3 Ways Electric Vehicles Are Changing in 2021
Over the last few years, electric vehicles (EVs) have gone from a rare sight to common occurrence on American roads. In fact, in 2011, there were only about 10,000 EVs sold in all of the United States, but last year, despite challenges due to COVID-19, Tesla alone sold over 200,000 electric vehicles in the U.S.
While this growth is certainly impressive, it’s also just the start of the coming wave of electric vehicles. Washington and California have recently announced shifts to only EV sales in their states by 2030 and 2035, respectively, and the Biden administration has also announced major steps to boost EV adoption.
On the cusp on the EV revolution, let’s look at three ways the EV market is changing and what might be coming next:
1. Charging stations are being deployed rapidly across the U.S.
If EVs are going to become commonplace on American roads, there are going to need to be a lot of convenient places to charge them, and there are many different groups – including charging companies, power companies, carmakers and government – that are attempting to tackle this problem.
Electrify America announced that it will have 3,500 fast chargers deployed by the end of 2021, and Tesla now has over 1,100 proprietary Supercharger stations across North American – up from just six in 2012. The electric truck and SUV company Rivian is even planning an Adventure Network of over 600 charging sites in the U.S. and Canada, the first batch going to Colorado’s 42 state parks.
The biggest spur, however, may be coming from the Biden administration’s infrastructure bill – the recently announced plan promises to have at least 500,000 EV charging stations installed by 2030. With all of these initiatives well underway, it’s clear that charging an electric vehicle away from your home will be significantly more convenient in just a few short years.
2. Battery ranges have increased significantly in newer models.
It wasn’t that long ago that the most common EV models featured just 100 miles or so of battery range. For example, a 2013 Nissan Leaf could travel just 75 miles on a full charge. While the average American only drives around 30 miles per day, it’s understandable that consumers would balk at this limited range (especially when paired with the slower charging times of days past).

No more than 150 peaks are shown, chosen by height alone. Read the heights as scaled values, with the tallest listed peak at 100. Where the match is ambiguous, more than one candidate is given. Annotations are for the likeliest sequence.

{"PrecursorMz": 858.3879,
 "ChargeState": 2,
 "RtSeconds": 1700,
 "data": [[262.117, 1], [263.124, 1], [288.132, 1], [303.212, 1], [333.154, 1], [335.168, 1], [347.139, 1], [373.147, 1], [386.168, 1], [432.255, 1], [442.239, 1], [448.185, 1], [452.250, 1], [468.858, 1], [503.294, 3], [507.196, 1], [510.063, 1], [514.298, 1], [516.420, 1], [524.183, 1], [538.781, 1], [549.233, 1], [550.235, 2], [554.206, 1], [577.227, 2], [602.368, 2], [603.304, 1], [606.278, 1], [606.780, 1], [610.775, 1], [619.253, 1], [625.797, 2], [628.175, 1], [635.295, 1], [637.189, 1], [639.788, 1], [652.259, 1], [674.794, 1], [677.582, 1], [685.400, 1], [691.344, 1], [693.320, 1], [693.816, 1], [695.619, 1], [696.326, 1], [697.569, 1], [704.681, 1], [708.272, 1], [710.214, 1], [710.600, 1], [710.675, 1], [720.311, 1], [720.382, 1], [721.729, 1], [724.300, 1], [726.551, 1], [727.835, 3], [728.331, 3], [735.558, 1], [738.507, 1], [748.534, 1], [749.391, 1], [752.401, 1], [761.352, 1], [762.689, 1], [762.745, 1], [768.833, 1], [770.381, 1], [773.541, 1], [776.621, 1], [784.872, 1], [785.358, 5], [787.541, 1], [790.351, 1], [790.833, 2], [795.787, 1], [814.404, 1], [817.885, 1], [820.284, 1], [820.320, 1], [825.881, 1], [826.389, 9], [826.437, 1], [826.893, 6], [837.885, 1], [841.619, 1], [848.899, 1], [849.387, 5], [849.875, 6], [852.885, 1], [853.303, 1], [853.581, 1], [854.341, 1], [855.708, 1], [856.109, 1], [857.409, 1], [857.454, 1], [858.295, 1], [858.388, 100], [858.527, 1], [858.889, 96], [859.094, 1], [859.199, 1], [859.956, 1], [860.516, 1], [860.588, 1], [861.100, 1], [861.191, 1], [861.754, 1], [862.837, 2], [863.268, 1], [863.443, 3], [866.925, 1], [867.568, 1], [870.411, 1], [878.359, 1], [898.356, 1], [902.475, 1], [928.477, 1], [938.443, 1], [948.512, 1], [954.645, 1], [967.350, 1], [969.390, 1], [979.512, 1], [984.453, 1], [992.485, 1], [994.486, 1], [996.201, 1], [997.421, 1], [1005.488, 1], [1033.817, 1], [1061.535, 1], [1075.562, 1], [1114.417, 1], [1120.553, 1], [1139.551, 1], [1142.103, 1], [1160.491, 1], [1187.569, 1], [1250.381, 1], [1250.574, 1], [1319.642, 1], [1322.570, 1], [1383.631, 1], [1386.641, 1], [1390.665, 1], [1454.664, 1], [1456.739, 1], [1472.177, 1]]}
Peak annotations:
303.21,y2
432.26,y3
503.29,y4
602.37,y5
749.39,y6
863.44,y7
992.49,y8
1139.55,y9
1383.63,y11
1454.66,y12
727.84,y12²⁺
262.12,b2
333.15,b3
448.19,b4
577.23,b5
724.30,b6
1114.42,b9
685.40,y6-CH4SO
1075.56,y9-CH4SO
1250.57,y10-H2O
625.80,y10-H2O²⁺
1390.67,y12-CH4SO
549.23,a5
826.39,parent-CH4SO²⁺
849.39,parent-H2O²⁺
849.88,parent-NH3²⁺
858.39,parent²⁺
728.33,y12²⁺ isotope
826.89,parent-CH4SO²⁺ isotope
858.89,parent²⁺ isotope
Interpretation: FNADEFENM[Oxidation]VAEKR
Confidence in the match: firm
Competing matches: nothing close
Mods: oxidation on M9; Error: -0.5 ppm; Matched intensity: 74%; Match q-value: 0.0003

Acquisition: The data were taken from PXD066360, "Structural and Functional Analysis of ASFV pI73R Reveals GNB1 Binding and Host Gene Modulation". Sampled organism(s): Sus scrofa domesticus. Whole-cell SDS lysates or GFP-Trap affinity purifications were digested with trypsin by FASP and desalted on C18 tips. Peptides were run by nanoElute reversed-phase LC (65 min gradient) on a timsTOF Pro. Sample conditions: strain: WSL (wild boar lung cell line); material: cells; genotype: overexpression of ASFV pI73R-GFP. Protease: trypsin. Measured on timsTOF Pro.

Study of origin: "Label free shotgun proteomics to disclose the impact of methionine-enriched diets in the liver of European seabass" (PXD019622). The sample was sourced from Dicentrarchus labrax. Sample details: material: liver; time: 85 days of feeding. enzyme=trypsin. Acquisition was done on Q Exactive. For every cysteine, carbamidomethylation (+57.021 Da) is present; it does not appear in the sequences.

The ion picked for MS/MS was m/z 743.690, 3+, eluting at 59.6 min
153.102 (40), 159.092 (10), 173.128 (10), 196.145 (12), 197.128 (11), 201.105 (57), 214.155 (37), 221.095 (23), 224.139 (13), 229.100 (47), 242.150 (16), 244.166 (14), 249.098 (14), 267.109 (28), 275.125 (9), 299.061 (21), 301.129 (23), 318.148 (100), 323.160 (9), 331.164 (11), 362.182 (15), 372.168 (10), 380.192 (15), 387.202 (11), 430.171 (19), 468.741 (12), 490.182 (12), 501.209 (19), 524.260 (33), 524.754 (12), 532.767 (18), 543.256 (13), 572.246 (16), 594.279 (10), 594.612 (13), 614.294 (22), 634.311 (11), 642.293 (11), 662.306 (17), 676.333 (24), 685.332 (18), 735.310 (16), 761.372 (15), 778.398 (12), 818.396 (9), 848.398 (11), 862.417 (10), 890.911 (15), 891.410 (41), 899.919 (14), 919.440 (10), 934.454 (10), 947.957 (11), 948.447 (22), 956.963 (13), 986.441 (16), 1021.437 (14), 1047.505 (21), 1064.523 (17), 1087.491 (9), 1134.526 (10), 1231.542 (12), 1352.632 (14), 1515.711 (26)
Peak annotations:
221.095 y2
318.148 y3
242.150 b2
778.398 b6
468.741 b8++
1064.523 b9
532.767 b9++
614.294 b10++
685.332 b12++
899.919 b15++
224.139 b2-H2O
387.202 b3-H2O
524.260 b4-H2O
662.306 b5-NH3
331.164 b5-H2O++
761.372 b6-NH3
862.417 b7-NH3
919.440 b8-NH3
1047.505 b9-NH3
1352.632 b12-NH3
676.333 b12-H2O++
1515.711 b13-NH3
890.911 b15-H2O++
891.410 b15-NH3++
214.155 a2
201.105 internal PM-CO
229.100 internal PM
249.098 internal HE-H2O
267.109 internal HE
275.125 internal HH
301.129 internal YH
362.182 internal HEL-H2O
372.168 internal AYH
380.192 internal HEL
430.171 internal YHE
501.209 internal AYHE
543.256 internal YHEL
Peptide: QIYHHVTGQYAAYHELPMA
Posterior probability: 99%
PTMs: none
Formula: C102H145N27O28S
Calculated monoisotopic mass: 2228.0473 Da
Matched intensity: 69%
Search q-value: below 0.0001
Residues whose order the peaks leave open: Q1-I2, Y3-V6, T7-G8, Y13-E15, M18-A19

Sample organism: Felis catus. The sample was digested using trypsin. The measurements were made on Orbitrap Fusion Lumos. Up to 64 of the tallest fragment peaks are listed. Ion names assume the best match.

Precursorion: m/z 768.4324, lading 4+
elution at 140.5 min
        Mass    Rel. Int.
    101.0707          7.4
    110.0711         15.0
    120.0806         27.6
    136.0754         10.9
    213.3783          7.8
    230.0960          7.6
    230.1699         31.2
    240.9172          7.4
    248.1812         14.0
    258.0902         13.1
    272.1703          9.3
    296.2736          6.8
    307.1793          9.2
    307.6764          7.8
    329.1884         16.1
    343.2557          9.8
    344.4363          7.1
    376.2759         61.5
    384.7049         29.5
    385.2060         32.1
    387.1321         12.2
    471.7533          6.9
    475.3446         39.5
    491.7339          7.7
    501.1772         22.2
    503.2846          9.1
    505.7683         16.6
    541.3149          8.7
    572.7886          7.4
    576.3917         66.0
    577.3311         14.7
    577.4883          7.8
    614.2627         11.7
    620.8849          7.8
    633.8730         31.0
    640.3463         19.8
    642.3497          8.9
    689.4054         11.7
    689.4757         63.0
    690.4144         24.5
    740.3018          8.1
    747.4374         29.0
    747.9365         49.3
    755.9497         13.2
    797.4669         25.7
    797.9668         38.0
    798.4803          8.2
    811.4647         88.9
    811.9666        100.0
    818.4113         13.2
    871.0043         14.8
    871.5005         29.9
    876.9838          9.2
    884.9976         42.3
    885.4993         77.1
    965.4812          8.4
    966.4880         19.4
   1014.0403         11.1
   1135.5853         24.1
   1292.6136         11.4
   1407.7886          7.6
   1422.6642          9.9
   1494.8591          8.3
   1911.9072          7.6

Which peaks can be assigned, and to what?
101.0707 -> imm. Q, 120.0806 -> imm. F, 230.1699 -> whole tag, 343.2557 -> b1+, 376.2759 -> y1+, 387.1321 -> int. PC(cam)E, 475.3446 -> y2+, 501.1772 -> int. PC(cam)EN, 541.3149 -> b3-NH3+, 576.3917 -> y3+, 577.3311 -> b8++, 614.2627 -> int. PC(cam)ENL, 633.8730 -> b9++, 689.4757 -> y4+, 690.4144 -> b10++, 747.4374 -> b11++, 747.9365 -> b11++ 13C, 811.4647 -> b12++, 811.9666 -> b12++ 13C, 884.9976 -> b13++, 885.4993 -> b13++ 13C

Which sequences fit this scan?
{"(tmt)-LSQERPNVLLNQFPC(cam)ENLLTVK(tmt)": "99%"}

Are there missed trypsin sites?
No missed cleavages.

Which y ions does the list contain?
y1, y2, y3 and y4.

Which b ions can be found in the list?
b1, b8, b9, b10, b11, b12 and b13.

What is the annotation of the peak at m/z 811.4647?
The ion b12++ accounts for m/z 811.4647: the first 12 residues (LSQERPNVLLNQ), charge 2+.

Fast forward to today and the 2021 Nissan Leaf Plus features 226 miles of range – and that’s not even in the higher end of available EV models today. The affordable 2021 Chevrolet Bolt features about 260 miles per full charge, and the luxury 2021 Tesla Model S gets between 390 and 520 miles depending on the exact model.
If range anxiety has prevented you from purchasing an EV in the past, it may be time to look again. Battery ranges have increasingly significantly over the last decade and will continue to do so with each passing year.
3. Many new makes and models are coming on the market.
Finally, there’s significantly more variation in the types of EVs that are available today. Only a few years ago, consumers were pretty much limited to pricey Tesla sedans and a handful of affordable but compact options, like the Nissan Leaf or Honda Fit EV. Today, there’s pretty much an EV to fit anyone’s needs – and a wave of new options are coming on the market in the next couple of years.
One of the biggest changes is the availability of electric trucks and SUVs, which are the vehicle of choice for many Americans. Backed by Amazon and other investors, the startup Rivian is focusing exclusively on all-electric trucks and SUVs, and Tesla entered the arena with the announcement of their Cybertruck. VW, Mercedes, Hyundai and Audi have also all announced electric SUVs.
There are also many more options today that are more affordable for the average car buyer. The all-electric Mini Cooper, the Nissan Leaf, Chevy Bolt, Hyundai Ioniq and many others have prices starting under or around $35,000. Even Tesla has a more affordable option now with its popular Model 3 (base price is currently around $38,000).
The electric vehicle market has changed considerably over the past few years – more battery range, more charging locations and more available models are all making EVs a much better option for the average consumer than just two or three years ago. If you’ve been interested in an EV but have been put off by one or more of these concerns, it may be time to look again. You just might find yourself part of the EV revolution.
To learn more about electric vehicles, check out our videos, guide and infographic here.